George Washington Papers

To George Washington from Major General Horatio Gates, 14 February 1778

From Major General Horatio Gates

War Office [York, Pa.] Feby 14th 1778


Some new piece of Tyranny & Barbarity is constantly turning up on the part of the Enemy. The Board have received information of one in which they request your E[x]cellency’s assistance. A Colonel Daniel Heister Jr of this State an active good whig who in the association formerly existing here had a Regiment of Militia, applied to the former Board of War in the course of last June for Credentials & a Passport to go with a Flag to Halifax in search of a young man his Brother in Law one Hager who is possessed of a considerable fortune but went a Volunteer in the Maryland flying Camp and thr’o the cruelty of the Enemy at New York, he being made a Prisoner at Fort Washington, was induced to enlist among the new Levies and was sent to Halifax. Mr Heister obtained a flag from Genl Heath at Boston under the sanction whereof he went to Halifax where he was immediately seized as a Spy his papers and effects taken from him. This information was procured by the captain of the Vessel in which Heister went, & it is not known what became of him as he has never since been heard of. He has large property in this State & has left a distressed Family who have applied for his relief. I am therefore to request the favor of your Excellency to remonstrate with General Howe upon this conduct of the commanding officer at Halifax and endeavour to procure the return of Colonel Heister who made the unfortunate mistake of carrying too much money with him which is supposed to be one reason of his confinement and detention if not of his destruction as they charged him with a crime and then took every credential from him which could have evidenced his innocence. I have the honor to be your very obet Servt

Horatio Gates President

P.S. Would it not be proper to send a Copy of this letter to Genl Heath who gave the flag with your Excellency’s orders to send a Requisition by the first Flag to the commanding Officer at Hallifax.1

Copy in the writings of Richard Kidder Meade and Tench Tilghman, MHi: Heath Papers.

1Daniel Hiester, Jr. (1747–1804), of Upper Salford Township in Philadelphia (now Montgomery) County, Pa., was the son of Daniel Hiester, Sr. (1713–1795), of Reading, Pennsylvania. The junior Hiester served as colonel of the 1st Regiment of Philadelphia County militia in 1777 and, having returned from Canada unscathed, was lieutenant colonel of the 5th Regiment of Philadelphia County militia from 1780 until 1782. In May 1782 he was appointed a brigadier general of the Pennsylvania militia. He was a member of the Pennsylvania supreme executive council from 1784 until 1786 and a delegate from that state to Congress in 1789–96. The younger Hiester moved to Hagerstown, Md., in 1796, and he represented Maryland in Congress as a republican from 1801 until his death. Jonathan Hagar (Hager), Jr. (1755–1798), was the son of Jonathan Hagar (Hager), Sr. (1714–1775), and the brother of Daniel Hiester, Jr.’s wife Rosanna Hager Hiester (1752–1810).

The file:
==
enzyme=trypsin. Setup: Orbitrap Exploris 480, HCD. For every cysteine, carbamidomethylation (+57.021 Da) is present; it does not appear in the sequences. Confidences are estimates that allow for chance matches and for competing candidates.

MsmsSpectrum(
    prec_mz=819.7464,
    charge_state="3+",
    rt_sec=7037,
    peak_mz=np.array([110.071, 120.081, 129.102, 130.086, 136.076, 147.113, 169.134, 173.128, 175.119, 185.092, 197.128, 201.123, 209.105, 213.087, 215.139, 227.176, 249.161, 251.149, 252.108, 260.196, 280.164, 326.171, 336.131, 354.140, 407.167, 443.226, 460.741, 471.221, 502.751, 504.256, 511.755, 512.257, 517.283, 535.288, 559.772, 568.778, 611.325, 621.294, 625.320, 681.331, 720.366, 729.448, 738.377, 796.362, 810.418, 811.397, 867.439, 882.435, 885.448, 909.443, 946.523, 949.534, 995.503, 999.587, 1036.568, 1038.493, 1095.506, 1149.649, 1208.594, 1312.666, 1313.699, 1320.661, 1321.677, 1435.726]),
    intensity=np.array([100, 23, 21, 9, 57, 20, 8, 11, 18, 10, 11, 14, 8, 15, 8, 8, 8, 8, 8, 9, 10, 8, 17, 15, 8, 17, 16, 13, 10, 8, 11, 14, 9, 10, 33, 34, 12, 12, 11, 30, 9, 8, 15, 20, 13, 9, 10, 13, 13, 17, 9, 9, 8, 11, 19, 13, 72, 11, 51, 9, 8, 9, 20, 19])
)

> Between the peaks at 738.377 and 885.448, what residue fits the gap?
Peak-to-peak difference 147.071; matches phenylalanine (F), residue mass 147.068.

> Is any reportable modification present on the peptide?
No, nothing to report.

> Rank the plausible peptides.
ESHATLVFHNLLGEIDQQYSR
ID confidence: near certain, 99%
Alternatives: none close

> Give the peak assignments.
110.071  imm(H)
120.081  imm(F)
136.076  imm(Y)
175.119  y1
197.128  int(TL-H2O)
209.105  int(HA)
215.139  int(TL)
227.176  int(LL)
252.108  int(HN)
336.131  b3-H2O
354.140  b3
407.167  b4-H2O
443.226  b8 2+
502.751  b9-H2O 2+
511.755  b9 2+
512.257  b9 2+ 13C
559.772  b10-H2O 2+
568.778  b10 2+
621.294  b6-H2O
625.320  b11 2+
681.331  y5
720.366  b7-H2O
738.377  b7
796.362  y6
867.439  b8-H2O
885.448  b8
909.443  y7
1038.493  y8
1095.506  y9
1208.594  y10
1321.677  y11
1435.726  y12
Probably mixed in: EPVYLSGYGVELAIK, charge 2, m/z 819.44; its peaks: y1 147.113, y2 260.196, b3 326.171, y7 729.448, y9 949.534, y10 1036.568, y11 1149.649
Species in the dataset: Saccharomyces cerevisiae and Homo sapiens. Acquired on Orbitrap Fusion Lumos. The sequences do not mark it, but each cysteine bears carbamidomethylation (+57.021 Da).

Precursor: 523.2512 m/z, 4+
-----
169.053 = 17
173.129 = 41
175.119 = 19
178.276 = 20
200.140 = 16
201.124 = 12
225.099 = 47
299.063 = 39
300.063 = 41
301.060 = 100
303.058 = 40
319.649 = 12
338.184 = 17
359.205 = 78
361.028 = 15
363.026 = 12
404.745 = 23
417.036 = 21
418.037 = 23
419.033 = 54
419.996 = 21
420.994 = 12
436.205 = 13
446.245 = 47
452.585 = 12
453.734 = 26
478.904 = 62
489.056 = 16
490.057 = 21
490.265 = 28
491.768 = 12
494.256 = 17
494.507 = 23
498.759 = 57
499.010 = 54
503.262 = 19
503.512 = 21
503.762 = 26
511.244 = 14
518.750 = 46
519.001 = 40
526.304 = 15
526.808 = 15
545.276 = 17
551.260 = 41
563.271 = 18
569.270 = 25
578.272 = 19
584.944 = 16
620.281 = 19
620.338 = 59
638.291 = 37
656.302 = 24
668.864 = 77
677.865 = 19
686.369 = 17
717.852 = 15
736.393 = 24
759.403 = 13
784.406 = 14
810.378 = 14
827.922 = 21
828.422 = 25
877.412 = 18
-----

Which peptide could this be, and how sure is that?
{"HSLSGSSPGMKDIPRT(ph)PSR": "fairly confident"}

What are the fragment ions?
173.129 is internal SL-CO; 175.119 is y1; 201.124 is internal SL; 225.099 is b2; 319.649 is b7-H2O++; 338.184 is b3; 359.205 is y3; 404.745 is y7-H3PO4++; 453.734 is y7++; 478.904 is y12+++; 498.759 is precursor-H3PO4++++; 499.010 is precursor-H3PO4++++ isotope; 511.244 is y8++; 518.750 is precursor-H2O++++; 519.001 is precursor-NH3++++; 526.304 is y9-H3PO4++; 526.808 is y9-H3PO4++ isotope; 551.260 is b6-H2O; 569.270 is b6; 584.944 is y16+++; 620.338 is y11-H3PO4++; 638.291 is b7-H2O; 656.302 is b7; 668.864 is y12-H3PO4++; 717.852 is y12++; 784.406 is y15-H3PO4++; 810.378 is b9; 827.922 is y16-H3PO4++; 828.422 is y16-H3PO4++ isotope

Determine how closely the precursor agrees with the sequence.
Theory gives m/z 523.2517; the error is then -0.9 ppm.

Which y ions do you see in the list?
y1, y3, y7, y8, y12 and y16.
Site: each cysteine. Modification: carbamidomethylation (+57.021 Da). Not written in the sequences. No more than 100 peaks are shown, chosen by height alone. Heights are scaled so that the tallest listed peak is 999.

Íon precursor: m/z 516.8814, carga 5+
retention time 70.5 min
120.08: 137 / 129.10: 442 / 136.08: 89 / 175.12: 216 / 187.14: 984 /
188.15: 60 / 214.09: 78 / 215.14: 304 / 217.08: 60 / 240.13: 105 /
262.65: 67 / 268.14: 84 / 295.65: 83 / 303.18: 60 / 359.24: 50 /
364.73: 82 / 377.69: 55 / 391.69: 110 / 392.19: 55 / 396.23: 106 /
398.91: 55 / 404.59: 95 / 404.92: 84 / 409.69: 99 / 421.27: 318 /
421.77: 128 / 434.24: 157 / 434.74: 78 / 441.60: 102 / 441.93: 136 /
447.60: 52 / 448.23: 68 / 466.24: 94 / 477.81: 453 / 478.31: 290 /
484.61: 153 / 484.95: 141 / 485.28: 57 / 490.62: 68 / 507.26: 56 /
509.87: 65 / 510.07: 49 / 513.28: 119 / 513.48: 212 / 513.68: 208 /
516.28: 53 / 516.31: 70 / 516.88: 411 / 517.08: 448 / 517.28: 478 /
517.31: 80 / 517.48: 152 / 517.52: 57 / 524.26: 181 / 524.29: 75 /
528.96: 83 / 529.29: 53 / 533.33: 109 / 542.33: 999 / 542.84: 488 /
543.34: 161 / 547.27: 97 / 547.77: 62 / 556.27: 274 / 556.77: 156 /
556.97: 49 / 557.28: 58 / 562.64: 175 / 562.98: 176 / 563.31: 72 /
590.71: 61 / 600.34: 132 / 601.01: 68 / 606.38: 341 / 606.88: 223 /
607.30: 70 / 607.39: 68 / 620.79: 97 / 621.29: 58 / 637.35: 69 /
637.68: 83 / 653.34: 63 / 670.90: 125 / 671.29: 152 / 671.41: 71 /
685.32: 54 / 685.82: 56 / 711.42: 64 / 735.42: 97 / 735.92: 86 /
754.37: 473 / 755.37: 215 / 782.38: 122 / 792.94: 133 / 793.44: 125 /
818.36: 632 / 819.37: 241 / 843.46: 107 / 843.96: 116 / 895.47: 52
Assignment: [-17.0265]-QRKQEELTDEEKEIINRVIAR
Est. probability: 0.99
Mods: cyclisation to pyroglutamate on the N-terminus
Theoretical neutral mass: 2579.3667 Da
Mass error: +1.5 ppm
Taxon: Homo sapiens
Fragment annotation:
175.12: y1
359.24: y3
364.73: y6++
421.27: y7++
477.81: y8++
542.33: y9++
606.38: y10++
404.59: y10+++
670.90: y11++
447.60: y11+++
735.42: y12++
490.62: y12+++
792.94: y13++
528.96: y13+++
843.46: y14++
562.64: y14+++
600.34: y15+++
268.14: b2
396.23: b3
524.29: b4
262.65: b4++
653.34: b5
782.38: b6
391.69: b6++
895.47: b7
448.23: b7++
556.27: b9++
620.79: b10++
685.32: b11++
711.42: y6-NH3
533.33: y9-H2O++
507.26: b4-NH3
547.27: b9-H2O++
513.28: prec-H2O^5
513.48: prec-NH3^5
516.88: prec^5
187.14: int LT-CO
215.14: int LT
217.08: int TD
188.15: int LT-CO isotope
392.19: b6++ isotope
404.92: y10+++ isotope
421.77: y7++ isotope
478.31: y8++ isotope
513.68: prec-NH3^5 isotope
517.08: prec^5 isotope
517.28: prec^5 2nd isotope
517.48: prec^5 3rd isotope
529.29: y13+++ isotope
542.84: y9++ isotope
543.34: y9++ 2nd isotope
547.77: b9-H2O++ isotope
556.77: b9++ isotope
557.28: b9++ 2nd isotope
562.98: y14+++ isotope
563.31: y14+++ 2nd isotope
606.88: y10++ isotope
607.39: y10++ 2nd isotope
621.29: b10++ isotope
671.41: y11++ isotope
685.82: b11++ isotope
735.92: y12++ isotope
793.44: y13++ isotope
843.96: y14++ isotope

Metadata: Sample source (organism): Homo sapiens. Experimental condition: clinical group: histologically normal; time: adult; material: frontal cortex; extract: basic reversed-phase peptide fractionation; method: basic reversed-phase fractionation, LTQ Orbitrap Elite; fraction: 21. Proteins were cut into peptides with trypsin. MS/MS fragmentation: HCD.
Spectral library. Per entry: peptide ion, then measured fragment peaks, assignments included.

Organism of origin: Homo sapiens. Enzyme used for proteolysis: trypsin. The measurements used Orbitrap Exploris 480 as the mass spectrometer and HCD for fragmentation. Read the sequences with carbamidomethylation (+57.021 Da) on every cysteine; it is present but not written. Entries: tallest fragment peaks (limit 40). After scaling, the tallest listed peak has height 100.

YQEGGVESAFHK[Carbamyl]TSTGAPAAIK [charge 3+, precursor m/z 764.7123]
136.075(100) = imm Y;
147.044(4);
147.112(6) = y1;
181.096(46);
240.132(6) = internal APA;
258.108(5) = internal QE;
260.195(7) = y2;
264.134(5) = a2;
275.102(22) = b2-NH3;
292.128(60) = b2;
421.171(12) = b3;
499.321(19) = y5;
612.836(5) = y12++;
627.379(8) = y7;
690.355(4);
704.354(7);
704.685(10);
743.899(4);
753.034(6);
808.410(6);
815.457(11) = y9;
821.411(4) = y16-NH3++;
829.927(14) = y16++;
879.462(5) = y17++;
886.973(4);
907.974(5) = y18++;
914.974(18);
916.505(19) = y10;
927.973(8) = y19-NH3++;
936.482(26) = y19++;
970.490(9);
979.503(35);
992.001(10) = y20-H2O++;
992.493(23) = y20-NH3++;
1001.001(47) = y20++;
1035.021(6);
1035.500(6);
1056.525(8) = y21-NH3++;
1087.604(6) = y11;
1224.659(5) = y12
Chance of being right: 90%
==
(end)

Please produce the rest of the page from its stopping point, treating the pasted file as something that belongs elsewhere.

GW sent a copy of this letter to Maj. Gen. William Heath on 14 Mar., along with Daniel Hiester, Sr.’s undated memorial to the Board of War: “The Memorial of Daniel Heister of the Town of Reading in the County of Berks & State of Pennsylvania, Sheweth That Daniel Heister Son of your memorialist & a Colonel of a battalion of the militia of this State, went sometime in the month of August last with a flag of truce to Halifax, there to transact some private business with a certain Jonathan Hager his brother in law—That your memorialist is since informed that his said Son has been most unjustly imprisoned and is yet detained as a prisoner, notwithstanding the sanction of a flag of truce with which he went, and in violation of the law of Nations and the usage and practice heretofore observed between the armies of the United States and the King of Great Britain—That your memorialist’s said Son has been in actual service of the United States as a Colonel of militia and has left behind him a wife and considerable property.

“Your memorialist begs leave humbly to state the above facts, not doubting but the Honorable Board will adopt such measures as will procure the enlargement and safe return of the said Daniel Heister and a suitable recompence for the injuries he has sustained” (MHi: Heath Papers). See also GW to Gates, 23–26 Feb., to Heath, 29 April, and Heath to GW, 4 May.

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